A sprint cycle goes something like this
- 30 second warning
- The cadence (which might be the UCI call including the voice if using the expert or coach models)
- An alert when the sprint stops recording
- The delay between sprints
Downloading the data to the computer
Once your session is done it’s quite simple to get your G-Cog within Bluetooth range and upload the data. It’s obviously simpler and much more flexible if you have a laptop but I’ve managed just fine with my desktop computer. To get accurate reports you need to enter your ride settings
- Wheel size
- Wheel circumference
- Rider weight
- Rider height
- Rider inseam
- Crank length
- Roll out
- Front gear
- Rear gear
Reading the reports
Have you ever been at the track and feeling great, but then the gate drops in your race you get spat out to the back of the field that you realise it was a false positive? There’s no substitute for real, proven, measurable data. With the G-Cog you get out of it exactly what you put in.
I had a few sessions with the G-Cog on, on days where I was feeling flat, where I would have preferred to have been watching a movie and it showed in the results. My response time was all over the place and power output was lacking because I just wasn’t focusing. It’s when I was comparing 185mm cranks to 180mm cranks that I really wanted to get some results, that’s when the data was more consistent and reliable. My speed, torque, power output was considerably higher for each and every sprint with the longer cranks.
Room for improvement
One thing about the G-Cog is that it needs to be used in an isolated environment to protect your investment. You wouldn’t use it in a race or training against others as there is potential for damaging the unit. It also needs to be kept away from water, so for the hardcore out there who will train rain, hail or snow, you will need to consider your G-Cog.
I like the idea of a stop watch or a speedo where you get access to results instantly, it’s not the case with the G-Cog. You don’t see the results until you have completed your session and uploaded the data. That said obtaining the results after the session can have it’s advantages. If you put 100% into each sprint it shouldn’t matter if you see results immediately or not. I have heard that they are working on an iPhone app which is very exciting.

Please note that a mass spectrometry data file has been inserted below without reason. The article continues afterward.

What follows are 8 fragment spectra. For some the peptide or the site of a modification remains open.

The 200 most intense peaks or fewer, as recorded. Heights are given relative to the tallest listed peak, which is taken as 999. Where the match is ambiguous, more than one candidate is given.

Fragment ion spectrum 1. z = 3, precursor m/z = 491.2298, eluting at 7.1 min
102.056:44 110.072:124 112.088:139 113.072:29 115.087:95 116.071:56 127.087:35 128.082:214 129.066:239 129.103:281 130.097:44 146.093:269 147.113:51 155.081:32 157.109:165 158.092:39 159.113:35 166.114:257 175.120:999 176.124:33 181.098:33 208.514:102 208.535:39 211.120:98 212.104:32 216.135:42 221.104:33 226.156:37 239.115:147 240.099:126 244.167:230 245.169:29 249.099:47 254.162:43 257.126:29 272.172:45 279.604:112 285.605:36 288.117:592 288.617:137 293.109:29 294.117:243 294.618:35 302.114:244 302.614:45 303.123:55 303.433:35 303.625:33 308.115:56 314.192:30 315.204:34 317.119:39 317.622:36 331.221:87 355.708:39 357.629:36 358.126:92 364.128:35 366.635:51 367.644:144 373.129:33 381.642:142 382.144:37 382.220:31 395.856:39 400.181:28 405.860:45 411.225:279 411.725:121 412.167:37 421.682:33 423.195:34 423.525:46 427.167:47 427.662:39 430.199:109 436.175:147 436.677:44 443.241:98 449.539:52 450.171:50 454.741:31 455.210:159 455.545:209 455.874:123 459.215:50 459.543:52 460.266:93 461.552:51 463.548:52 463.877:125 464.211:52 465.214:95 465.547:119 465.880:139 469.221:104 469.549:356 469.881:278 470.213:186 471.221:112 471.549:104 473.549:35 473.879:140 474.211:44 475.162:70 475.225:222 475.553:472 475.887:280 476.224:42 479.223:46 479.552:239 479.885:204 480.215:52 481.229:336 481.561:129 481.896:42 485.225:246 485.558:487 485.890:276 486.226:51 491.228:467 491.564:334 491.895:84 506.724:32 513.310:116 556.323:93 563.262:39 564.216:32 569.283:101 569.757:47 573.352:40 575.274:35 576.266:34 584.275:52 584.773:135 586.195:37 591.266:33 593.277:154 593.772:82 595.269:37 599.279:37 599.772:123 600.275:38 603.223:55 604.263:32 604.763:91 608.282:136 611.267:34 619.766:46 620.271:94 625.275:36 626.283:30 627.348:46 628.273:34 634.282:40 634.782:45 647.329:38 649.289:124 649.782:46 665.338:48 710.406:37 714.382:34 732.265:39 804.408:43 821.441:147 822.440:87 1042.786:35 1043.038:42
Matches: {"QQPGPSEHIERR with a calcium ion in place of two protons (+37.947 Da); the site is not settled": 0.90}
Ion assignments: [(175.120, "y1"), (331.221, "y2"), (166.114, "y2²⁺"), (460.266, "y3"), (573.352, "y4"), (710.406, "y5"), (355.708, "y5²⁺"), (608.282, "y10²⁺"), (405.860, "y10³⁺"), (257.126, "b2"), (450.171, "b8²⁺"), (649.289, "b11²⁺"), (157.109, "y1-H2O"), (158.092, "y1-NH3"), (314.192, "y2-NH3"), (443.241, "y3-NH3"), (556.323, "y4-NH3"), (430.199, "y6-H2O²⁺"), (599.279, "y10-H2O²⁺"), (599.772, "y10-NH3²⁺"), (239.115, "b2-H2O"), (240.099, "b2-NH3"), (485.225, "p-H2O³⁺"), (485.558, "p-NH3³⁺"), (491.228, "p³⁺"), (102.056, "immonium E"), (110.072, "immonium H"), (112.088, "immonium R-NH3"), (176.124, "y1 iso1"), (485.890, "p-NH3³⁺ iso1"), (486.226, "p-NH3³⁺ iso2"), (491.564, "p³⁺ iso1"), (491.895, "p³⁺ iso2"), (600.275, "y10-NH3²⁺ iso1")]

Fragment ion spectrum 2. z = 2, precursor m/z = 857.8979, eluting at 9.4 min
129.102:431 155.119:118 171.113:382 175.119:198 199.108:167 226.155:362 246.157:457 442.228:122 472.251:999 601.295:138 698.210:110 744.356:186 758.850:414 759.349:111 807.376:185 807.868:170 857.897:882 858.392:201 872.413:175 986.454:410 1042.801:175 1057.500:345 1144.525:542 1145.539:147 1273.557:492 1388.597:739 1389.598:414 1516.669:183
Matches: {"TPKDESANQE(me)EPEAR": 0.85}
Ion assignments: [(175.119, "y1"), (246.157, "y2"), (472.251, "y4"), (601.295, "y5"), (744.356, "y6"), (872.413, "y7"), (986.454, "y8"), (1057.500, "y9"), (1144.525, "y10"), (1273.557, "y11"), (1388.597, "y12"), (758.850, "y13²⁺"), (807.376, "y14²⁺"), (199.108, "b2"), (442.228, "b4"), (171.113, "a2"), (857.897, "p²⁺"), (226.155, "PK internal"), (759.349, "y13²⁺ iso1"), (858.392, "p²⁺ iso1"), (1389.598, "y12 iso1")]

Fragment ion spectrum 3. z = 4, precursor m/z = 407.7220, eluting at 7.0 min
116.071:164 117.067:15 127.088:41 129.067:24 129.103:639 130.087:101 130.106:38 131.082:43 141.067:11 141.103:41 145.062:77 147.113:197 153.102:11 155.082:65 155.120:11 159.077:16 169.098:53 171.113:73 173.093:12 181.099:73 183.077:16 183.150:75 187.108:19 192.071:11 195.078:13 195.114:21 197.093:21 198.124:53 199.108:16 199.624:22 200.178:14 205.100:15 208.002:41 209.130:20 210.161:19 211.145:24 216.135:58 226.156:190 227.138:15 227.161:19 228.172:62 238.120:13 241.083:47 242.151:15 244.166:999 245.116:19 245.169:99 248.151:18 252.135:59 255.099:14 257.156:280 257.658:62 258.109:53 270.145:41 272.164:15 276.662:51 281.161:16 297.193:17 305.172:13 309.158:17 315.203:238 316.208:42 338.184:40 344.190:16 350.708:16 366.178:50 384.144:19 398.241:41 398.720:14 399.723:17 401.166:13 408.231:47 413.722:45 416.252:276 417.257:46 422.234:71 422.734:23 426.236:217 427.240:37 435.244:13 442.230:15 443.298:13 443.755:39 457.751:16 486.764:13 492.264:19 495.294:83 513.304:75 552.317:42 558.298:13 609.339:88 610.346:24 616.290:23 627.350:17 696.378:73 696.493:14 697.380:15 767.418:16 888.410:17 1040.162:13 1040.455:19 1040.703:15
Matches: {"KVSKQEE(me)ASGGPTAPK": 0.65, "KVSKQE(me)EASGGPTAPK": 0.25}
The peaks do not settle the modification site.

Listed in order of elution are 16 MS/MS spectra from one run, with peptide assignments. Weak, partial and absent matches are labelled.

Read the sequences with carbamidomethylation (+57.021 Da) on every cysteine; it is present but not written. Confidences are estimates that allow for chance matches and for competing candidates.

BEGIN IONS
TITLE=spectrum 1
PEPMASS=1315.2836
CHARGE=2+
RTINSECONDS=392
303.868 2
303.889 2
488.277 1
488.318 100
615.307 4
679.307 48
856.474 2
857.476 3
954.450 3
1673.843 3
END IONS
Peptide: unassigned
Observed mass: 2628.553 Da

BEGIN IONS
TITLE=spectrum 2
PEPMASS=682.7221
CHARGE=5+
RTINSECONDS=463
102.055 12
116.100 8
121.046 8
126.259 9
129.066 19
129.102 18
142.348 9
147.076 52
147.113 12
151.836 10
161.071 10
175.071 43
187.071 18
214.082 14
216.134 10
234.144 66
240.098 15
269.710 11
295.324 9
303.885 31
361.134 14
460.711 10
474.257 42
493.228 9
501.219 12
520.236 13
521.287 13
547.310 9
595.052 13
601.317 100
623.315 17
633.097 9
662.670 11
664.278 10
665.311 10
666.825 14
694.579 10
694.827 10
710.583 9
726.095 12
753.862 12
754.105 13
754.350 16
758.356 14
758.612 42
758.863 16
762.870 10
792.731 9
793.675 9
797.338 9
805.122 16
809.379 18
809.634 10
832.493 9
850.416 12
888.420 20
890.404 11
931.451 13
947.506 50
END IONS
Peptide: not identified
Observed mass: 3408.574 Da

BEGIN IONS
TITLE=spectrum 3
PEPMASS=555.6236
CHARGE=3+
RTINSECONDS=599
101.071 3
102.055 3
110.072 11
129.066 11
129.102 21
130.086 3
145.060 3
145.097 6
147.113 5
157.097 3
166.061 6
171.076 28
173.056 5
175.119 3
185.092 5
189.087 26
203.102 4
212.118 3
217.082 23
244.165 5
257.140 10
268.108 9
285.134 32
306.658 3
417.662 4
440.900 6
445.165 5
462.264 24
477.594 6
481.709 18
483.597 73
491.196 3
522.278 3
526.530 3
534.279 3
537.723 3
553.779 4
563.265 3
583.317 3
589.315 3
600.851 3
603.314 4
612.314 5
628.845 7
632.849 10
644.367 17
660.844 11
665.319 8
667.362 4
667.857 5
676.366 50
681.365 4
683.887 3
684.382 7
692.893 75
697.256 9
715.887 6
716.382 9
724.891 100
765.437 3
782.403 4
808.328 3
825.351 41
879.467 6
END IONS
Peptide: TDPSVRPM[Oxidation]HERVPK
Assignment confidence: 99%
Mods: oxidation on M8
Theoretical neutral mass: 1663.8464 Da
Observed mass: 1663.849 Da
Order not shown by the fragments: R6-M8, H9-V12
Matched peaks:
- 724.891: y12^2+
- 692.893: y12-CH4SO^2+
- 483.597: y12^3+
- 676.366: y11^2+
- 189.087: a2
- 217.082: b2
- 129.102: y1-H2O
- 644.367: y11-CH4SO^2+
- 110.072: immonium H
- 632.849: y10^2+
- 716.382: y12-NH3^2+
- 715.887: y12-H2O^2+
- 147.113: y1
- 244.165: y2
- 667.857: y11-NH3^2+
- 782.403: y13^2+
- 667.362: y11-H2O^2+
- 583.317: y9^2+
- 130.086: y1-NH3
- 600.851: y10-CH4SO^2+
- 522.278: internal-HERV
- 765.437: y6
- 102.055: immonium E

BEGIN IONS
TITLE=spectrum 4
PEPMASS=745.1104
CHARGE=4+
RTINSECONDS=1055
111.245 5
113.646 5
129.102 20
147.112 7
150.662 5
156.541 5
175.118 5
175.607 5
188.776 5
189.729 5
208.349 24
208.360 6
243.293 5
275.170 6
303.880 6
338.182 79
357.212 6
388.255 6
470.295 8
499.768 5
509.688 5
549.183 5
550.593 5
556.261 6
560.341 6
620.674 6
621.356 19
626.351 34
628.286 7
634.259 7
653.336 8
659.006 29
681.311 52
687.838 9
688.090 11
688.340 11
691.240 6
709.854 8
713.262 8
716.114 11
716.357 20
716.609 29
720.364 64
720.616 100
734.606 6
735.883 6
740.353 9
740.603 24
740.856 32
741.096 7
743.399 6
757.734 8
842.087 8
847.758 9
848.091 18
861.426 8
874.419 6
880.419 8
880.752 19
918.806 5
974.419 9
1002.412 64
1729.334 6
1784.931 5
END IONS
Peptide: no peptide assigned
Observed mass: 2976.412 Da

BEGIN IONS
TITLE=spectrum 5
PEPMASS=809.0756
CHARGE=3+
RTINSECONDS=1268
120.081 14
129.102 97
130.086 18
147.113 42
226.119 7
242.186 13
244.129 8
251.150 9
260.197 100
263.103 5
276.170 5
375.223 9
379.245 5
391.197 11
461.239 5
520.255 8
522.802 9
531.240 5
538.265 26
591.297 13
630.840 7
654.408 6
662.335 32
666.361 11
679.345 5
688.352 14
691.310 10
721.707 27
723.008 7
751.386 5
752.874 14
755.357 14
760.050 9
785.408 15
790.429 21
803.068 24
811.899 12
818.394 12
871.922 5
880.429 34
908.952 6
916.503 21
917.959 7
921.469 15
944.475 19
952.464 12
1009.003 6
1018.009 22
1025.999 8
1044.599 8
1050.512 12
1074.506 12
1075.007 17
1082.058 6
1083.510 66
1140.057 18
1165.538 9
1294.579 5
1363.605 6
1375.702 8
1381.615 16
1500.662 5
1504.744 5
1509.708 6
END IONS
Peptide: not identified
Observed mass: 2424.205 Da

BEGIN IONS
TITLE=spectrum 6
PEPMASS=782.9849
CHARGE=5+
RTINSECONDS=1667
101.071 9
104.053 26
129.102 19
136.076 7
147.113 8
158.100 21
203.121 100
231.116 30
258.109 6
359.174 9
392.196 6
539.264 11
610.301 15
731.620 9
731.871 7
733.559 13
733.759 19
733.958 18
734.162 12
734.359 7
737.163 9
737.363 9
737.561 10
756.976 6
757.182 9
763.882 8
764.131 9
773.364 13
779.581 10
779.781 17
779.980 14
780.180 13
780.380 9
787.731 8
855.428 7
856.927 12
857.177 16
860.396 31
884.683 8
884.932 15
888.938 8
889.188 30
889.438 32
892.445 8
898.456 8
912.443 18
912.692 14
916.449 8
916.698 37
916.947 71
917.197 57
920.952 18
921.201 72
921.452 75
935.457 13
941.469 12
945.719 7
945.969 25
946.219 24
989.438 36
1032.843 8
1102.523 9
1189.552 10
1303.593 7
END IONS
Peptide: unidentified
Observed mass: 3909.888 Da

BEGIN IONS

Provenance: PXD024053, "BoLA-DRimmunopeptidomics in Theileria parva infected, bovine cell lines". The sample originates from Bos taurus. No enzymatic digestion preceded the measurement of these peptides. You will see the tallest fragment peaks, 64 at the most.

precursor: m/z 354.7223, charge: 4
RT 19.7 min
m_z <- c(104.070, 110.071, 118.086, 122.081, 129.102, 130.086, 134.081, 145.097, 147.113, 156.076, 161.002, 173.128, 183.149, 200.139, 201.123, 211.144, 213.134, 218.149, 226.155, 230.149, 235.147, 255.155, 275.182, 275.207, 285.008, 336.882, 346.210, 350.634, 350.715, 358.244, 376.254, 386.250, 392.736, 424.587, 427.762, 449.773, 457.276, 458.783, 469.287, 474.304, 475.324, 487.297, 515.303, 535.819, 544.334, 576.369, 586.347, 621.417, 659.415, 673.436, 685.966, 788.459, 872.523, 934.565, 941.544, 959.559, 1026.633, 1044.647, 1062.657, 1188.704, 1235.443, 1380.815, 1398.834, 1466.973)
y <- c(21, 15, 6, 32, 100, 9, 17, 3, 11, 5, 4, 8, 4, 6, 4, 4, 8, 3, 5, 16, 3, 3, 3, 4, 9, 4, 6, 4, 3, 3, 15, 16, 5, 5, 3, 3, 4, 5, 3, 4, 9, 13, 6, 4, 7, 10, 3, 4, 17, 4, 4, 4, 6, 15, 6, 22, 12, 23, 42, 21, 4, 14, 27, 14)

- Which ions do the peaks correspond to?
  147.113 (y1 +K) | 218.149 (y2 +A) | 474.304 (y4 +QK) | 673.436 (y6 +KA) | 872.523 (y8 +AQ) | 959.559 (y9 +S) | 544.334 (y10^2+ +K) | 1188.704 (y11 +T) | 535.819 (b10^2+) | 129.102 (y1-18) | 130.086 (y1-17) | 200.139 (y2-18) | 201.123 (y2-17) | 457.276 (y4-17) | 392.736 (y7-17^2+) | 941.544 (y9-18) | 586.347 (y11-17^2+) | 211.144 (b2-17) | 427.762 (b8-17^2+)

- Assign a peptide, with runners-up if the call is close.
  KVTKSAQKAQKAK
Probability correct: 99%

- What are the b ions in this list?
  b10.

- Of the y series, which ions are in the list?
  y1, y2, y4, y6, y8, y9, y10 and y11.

When you set up your training session you configure the rest time between sprints. It would be nice to have a pause or “snooze” button style function, say a button you could press to delay the sprint a minute to allow for a car to go by for example. I typically add two more sprints just incase I am forced to miss some so it’s not a major issue.
The final word
After over 30 years of racing I’m just having fun with my bike. I’m not about to say that a G-Cog is a must for all BMX racers, as I know it isn’t for me. It is, however, perfect for the rider who really wants to put in, get some results and push themselves to the next level.
This is a truly unique training tool for keeping track of key measurements as you train and race. Allowing you see exactly what is working for you and will give you a clear picture of where you can improve.
|Value for money:||5/5|
- There is nothing else on the market like the G-Cog that’s made specifically for BMX racers and provides anywhere near the same amount of information. The G-Cog is a serious piece of technology for a serious BMX racer.
- It’s a little heavier than a standard cog, but it’s light enough that you won’t notice it on your bike while you are training.
- The G-Cog is simple to use, you wouldn’t need to be a computer wiz, but may need some help when you get started, even if it’s just referring to the videos.
- I’m surprised that it’s possible to get so much information out of such a small device, but history shows us that that the G-Cog will only get smaller and more powerful with time. The graphs are great, you can zoom in and out, but I feel that the software could be a little more user friendly.
Reviewed by Shane Jenkins/bmxultra.com September 18, 2012